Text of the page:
This is a fascinating book. Any person over the age of ten should read it, including so-called “grown-ups.” Chapter 1 focuses on how the United States of America has evolved since its inception. The trick was to get all the states to agree to who could vote and how and where. That has changed over the years since originally only land-owning white males were permitted to vote. But there were, and are, many other people whole live in our country. Shouldn’t they have the right to help determine who is going to govern? Chapter 2 discusses how voting works and why it’s important. Chapter 3 is about the role of political parties and the history of how we got them. The book focuses on issues such as the Electoral College and what its function is and whether that is still relevant.  Chapter 4 explains how to vote and why your vote counts. Chapter 5 is about how to learn what’s being discussed by candidates and Chapter 6 lists ways to get involved. Teachers could spend several months discussing the whys and wherefores of elections and voting using this book.

BIBLIO: 2020, Zest Books/Lerner Books, Ages 11 to 18, HC $37.32, PB $14.99.

REVIEWER: Sarah Maury Swan

FORMAT: Non-fiction

ISBN: 978-1-5415-7896-8

ISBN: 978-1-5415-7897-5

I included this one because we’ve just gone through a phase where the power of rumor can lead to utter chaos.

If the Fire Comes: A Story of Segregation during the Great Depression

Tracy Daley

Illustrated by Eric Freeberg

Consultant: Andrew Lee Feight, PhD

A book the whole country should read, this tells the story of more unnecessary discrimination against people just because of their skin color and ethnic makeup. Joseph McCoy shines shoes in Elsinore, CA, to support his uncle and sister, Maya, who is crippled by polio. His parents are dead and his uncle is jobless as is most of the world during the Great Depression. President Franklin Delano Roosevelt has started a program called the Civilian Conservation Corps or CCC as part of his New Deal. CCC workers were sent all across the U.S. to do things like fight wildfires. Such as group is sent to Elsinore, but most of the townspeople are not happy. The town is predominately white, but the camp is all black. Joseph and Maya show why the prejudice is wrong. The book is well written and full of lots of information for teachers to use with their students.

BIBLIO: 2020, Jolly Fish Press/Northstar Editions, Ages 8 to 12, $19.99 (Lib. Bound), $8.99 (PB), $8.99 (eBook).

REVIEWER: Sarah Maury Swan

FORMAT: Middle-Grade Novel

ISBN: 978-1-63163-371-3

ISBN: 978-1-63163-372-0

ISBN: 978-1-63163-373-7

I have been told that I’m going to Hell because I don’t go to a particular church or believe that the Christian Bible is the literal Word of God. In my view how can it be? It was cobbled together from different languages and has been rewritten many times to kowtow to the rule of particular leaders, some secular and some religious. My French forebears had their lands confiscated and the first born son of at least one family was brutally murdered all for religious differences. The bottom line, IMHO, is that we should honor each other’s right to disagree, but be civil about it. Here’s to our country surviving the whims of those who would like to dominate. And here’s to our world living in harmony.

Children Trying to Save the World, Or at Least Their Particular Worlds

Smack Dab in the Middle of Maybe

Jo Watson Hackl

It’s amazing the number of children who are put in situations where they feel they need to solve their families’ problems. Or, at the very least, not make the problems worse. Children who have a parent off to war feel the tension and either silently try to be perfect or take over parenting their younger siblings or some show some other behavior that leaves the children with stunted emotional growth.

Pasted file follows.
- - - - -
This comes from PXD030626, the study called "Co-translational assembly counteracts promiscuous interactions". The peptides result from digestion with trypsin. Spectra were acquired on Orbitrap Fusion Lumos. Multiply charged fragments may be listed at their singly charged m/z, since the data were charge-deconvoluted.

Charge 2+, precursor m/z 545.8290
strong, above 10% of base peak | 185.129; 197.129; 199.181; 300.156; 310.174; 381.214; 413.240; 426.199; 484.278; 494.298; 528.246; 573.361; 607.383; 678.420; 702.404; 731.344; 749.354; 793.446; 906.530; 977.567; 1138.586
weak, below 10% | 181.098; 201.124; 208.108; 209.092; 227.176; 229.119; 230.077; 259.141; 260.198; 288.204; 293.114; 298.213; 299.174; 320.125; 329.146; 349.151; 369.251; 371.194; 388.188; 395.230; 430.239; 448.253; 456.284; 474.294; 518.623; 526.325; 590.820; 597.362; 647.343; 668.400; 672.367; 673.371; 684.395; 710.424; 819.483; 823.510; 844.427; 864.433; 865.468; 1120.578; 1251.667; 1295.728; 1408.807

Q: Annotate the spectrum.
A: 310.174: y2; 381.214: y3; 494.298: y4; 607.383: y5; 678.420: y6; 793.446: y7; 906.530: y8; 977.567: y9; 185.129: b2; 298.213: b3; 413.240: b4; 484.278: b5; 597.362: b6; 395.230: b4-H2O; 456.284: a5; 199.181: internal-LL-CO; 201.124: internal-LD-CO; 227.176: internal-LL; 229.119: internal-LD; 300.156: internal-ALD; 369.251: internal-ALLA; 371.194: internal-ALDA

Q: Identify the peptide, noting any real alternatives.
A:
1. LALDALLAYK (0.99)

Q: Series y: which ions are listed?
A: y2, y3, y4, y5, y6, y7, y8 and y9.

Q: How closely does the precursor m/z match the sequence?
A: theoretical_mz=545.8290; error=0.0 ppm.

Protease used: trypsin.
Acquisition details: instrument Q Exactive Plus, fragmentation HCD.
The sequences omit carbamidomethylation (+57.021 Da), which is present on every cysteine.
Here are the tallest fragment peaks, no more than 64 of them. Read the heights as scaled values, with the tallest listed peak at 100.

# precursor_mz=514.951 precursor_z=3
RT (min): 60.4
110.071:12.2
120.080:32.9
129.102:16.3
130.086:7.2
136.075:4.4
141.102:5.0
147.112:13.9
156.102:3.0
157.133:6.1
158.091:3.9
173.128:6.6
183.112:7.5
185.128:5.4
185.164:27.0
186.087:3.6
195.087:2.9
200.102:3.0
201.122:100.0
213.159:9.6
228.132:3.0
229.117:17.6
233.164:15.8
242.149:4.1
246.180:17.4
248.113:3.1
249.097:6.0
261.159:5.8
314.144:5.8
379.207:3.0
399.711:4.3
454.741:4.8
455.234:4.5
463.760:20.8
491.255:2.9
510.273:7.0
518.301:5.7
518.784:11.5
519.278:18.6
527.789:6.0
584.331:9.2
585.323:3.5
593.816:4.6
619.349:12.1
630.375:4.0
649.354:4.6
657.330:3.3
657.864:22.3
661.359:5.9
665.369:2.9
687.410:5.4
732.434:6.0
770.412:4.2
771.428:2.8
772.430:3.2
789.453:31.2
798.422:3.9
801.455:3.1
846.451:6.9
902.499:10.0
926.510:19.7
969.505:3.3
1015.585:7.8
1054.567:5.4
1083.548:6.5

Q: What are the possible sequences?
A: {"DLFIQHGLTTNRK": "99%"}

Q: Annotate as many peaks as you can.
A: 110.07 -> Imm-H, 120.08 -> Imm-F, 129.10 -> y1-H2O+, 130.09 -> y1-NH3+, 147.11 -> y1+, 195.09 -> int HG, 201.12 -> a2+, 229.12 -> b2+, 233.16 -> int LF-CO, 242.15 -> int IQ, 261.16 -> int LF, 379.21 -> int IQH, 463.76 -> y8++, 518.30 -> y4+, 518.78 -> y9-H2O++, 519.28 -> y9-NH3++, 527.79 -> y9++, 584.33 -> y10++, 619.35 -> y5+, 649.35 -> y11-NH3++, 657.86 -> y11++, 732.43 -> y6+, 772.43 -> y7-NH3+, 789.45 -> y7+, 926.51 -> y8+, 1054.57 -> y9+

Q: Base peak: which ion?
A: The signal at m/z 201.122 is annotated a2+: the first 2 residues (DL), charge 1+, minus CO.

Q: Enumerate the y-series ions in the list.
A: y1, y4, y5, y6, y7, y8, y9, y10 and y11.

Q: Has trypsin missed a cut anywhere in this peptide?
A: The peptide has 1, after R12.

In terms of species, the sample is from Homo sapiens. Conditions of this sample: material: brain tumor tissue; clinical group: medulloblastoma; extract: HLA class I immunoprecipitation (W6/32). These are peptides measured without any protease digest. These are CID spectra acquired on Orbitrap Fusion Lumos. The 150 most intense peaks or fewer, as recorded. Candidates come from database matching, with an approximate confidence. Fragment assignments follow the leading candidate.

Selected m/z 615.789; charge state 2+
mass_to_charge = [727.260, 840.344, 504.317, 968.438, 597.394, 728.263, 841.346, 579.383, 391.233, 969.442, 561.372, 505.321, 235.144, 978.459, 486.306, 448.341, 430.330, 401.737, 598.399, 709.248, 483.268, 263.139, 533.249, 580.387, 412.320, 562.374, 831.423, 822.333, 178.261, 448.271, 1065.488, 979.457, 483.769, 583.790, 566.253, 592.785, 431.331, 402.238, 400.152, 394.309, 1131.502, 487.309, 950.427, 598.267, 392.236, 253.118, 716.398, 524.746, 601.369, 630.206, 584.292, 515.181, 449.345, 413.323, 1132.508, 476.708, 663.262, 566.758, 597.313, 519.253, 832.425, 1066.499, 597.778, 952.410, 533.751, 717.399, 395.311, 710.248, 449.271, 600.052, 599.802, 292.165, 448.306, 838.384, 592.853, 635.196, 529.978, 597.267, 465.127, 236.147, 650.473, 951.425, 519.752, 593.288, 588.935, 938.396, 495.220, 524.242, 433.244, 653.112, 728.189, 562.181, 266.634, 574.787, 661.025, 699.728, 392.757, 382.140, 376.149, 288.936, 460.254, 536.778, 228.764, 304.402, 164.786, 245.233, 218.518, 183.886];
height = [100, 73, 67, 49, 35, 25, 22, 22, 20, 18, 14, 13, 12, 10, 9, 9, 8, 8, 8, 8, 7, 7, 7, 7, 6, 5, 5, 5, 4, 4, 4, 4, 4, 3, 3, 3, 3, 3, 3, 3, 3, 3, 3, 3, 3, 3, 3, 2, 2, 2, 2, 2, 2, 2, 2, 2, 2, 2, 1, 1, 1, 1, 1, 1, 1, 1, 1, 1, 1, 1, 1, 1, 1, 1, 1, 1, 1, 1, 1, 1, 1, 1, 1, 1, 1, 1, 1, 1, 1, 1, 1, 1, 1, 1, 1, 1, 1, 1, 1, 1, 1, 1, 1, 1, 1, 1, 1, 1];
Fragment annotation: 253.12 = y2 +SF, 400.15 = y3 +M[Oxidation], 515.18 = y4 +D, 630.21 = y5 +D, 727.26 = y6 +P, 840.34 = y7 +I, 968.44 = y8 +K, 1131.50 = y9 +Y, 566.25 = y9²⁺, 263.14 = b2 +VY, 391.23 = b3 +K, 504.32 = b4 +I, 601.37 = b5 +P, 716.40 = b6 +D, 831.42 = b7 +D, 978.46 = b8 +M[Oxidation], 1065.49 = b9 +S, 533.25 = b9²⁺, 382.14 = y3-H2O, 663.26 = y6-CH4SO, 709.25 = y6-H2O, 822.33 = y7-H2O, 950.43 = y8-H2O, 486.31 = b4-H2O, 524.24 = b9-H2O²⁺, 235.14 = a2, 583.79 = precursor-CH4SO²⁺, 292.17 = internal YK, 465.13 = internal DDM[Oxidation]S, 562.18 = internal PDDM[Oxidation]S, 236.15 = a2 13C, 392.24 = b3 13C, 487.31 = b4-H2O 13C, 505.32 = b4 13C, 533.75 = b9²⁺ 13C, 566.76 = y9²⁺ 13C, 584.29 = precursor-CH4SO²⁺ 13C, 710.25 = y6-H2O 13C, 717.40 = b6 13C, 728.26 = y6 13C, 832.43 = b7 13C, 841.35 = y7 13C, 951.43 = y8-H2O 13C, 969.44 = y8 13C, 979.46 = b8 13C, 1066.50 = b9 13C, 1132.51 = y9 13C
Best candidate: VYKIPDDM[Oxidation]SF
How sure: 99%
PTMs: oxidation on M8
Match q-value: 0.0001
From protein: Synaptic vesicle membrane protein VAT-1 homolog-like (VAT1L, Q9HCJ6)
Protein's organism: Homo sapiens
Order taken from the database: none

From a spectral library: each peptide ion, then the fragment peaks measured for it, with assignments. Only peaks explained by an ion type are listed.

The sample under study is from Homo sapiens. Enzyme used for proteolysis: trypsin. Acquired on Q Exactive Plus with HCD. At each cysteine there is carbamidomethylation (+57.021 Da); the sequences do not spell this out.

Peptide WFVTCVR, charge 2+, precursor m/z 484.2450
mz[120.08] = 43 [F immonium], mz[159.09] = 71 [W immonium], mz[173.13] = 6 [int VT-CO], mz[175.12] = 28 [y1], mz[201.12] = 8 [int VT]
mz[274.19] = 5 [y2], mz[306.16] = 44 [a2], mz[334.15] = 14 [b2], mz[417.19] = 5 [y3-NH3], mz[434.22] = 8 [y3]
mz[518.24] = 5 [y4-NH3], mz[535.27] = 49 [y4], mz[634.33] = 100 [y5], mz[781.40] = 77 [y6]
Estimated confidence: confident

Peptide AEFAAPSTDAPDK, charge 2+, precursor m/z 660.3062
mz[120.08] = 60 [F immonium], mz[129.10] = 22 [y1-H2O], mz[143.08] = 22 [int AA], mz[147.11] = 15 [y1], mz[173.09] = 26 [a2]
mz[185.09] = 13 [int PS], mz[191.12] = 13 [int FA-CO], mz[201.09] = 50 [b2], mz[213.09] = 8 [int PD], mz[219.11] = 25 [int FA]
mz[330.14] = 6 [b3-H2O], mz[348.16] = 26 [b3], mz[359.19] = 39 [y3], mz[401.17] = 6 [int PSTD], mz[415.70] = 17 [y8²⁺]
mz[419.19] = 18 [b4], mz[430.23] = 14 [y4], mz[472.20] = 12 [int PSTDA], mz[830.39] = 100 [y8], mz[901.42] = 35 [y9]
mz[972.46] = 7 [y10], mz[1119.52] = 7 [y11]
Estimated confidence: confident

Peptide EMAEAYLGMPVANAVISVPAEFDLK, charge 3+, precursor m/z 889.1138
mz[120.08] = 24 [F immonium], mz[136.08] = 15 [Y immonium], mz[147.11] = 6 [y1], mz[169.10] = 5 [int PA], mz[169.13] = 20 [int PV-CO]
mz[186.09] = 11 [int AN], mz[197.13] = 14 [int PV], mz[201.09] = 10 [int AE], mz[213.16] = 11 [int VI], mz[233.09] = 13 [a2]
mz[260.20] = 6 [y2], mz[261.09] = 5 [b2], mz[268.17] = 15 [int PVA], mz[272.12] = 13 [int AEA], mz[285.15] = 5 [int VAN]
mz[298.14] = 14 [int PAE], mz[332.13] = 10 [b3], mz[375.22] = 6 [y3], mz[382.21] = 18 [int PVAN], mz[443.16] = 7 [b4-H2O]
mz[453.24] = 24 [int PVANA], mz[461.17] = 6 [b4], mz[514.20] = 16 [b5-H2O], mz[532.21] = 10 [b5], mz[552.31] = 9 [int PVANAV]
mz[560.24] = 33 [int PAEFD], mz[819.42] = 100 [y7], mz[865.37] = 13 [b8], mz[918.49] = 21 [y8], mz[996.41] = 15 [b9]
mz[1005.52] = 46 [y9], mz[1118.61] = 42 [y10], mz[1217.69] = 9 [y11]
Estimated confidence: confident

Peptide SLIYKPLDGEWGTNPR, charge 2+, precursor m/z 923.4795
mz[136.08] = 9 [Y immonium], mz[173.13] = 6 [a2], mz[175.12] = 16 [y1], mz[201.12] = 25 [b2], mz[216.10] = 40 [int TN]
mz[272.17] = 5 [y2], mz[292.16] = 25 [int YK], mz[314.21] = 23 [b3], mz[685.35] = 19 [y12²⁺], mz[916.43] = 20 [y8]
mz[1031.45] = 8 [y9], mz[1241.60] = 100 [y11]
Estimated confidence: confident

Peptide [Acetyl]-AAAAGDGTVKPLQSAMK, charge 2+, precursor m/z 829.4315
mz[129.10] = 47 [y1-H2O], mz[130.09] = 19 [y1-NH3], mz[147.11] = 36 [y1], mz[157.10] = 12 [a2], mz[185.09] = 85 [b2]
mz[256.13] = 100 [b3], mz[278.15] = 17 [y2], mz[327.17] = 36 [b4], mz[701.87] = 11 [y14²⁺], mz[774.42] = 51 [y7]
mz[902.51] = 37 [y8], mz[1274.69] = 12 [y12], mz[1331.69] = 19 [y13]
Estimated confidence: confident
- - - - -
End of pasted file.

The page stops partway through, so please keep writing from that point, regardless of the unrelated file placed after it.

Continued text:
Ms. Hackl’s wonderful book deals with the troubles of twelve-year-old Cricket whose father is dead and whose mother is probably bi-polar. From the opening sentence the book pulls the reader right in: Turns out, it’s easier than you might think to sneak out of town smuggling a live cricket, three pocketfuls of jerky, and two bags of half-paid-for merchandise from Thelma’s Cash ‘n’ Carry grocery store. Well, wouldn’t you keep reading?

Cricket’s mama has gone off on another of her quests to find a room she remembers seeing as a child. The room is full of birds. Well, actually they’re paintings of birds, but the paintings are so alive the viewer is sure the birds will fly right off the wall and out the window. Mama has been obsessed with finding that room ever since. Other people say the room is not real. That was just her imagination. And the reader can just hear the people sniggering and whispering “See? She really is crazy.”

Cricket is sure if she can just find that room Mama will come back for good and never feel the need to roam again. Any child who has had a parent go missing for what ever reason will relate to, firmly, to believe that the child can find the parent and make things right. So Cricket runs away from home to find the room and her mother. She takes with her the cricket she rescued from Thelma’s Cash ‘n’ Carry to help her find what she needs. Along the way the pair have many adventures and lots of emotional growth. No, I’m not telling you the ending, you’ll have to read the book. But you’ll indeed enjoy the journey and the people you meet along the way.

I personally can relate to feeling the need to make things better and to find my missing father. Actually, he really was killed in WWII and I never knew him, but I always fantasized that he would show up at Walter Reed Army Hospital with amnesia and I would reunite him with our family. That is until I had grown up myself and knew that I had no real connection to him.

Do read this book, it will show you how children stay strong.

BIBLIO: 2018, A Yearling Book/Penguin Random House, Ages 8 to 12, $7.99.

REVIEWER: Sarah Maury Swan

FORMAT: Middle Grade

ISBN: 978-0-399-55741-5